The vast majority of space in the hall was used as a mess and recreation room for male soldiers, who were hungry, loud and finally home. In a small office in the corner of Hut 24a , the AWAS had their office.
It could not have been easy. There were no dedicated facilities. The first latrine for women officers was not built until 1953.

1944 – 48
From 1944 to 1948 Addison Road was a Leave and Transit Depot. All servicemen who returned from overseas or who passed through Sydney had to report at Marrickville first. Here they were medically examined, fed, paid, given leave passes, any clothing they needed, ration coupons and marched out to catch their train home.
In one month in 1944, more than 26,000 soldiers arrived at Addison Road to be processed. For most it was the first time they were able to contact their family after being overseas.
The depot was open until midnight every day of the year. Staff had to deal with lost papers, a black market in leave passes, AWLs, drunks, those who were impatient to get home, and most testing of all—the officers, before marching the troops out to catch their trains home.
Hut 9 (Theatre), the large hall behind the office was an X-Ray centre. Here men went for chest x rays, part of a complete medical check before being discharged.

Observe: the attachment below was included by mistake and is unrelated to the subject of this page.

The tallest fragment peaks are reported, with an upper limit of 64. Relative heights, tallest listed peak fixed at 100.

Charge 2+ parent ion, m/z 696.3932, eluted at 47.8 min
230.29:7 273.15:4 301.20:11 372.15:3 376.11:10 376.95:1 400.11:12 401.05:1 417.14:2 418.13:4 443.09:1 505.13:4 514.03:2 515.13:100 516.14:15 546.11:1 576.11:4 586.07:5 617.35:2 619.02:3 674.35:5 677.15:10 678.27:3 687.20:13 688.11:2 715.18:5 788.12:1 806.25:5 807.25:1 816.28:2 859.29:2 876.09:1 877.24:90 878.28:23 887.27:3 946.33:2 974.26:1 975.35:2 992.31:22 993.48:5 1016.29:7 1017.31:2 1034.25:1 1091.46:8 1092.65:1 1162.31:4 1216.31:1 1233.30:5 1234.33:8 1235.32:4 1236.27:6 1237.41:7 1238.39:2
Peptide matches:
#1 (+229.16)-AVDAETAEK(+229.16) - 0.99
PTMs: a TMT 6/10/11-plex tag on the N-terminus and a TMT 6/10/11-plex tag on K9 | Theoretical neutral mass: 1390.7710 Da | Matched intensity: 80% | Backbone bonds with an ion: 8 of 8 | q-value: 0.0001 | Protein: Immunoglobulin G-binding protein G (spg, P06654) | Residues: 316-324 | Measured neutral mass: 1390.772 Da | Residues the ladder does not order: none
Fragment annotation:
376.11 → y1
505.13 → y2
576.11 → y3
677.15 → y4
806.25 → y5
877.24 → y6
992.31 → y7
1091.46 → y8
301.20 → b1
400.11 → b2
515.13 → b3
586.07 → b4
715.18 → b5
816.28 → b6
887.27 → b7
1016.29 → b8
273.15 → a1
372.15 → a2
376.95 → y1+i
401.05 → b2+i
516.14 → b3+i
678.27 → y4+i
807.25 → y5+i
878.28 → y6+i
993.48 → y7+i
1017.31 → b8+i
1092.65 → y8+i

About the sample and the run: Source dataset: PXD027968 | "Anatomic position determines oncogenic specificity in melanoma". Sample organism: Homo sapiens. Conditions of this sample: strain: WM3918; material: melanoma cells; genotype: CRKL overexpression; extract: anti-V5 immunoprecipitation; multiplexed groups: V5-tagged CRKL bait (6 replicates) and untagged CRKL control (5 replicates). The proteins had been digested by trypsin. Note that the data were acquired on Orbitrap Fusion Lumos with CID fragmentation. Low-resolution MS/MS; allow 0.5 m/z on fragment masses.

In 1965 Addison Road was the Sydney metropolitan centre for the registration of national service conscripts. When it became clear that conscripts would be sent overseas to Vietnam it also became a focus for protest. Within weeks a group of Sydney mothers formed the ‘Save Our Sons’ movement and at the first intake in June 1965 they stood at the gates in silent vigil.
Save Our Sons protested at the Addison Road gates at every intake until conscription ended in 1972.
During these years there were both pro and anti-conscription demonstrations at the gates, while across the street ASIO photographed the demonstrators.
The first intake of 20 year old conscripts to Vietnam was on 30 June 1965. On that day 720 draftees arrived at Addison Road with girlfriends, family, suitcases and guitars. After final goodbyes in the drill hall were put on the bus for training at Singleton or Wagga.

In 1976 Addison Road became a community centre, one of the first multicultural initiatives in Australia. There had been intense pressure since the 1950’s to convert the depot into housing. Migrants and industry were moving into Marrickville and a textile industrialist, most probably Vicars woollen mill, wanted their workers housed nearby.
In 1975 the Commonwealth relinquished the depot, and the army left. It looked like it would finally be given up to housing. The local member Fred Daley, who had lobbied hard for the depot to be turned into housing all of his political career joked that it should be called ‘Daleyville’.
But migrants were becoming vocal and organised. There was a new word—multiculturalism.
A number of ethnic communities put in a joint proposal to run the centre and when they won the lease, there was jubilation. The Addison Road Community Centre opened its doors in May 1976. The huts were painted with murals and transformed into meeting places, child care centres and theatres for the pursuit of migrant rights and the expression and renewal of culture.
Addison Road is now Australia’s largest and longest-surviving community centre.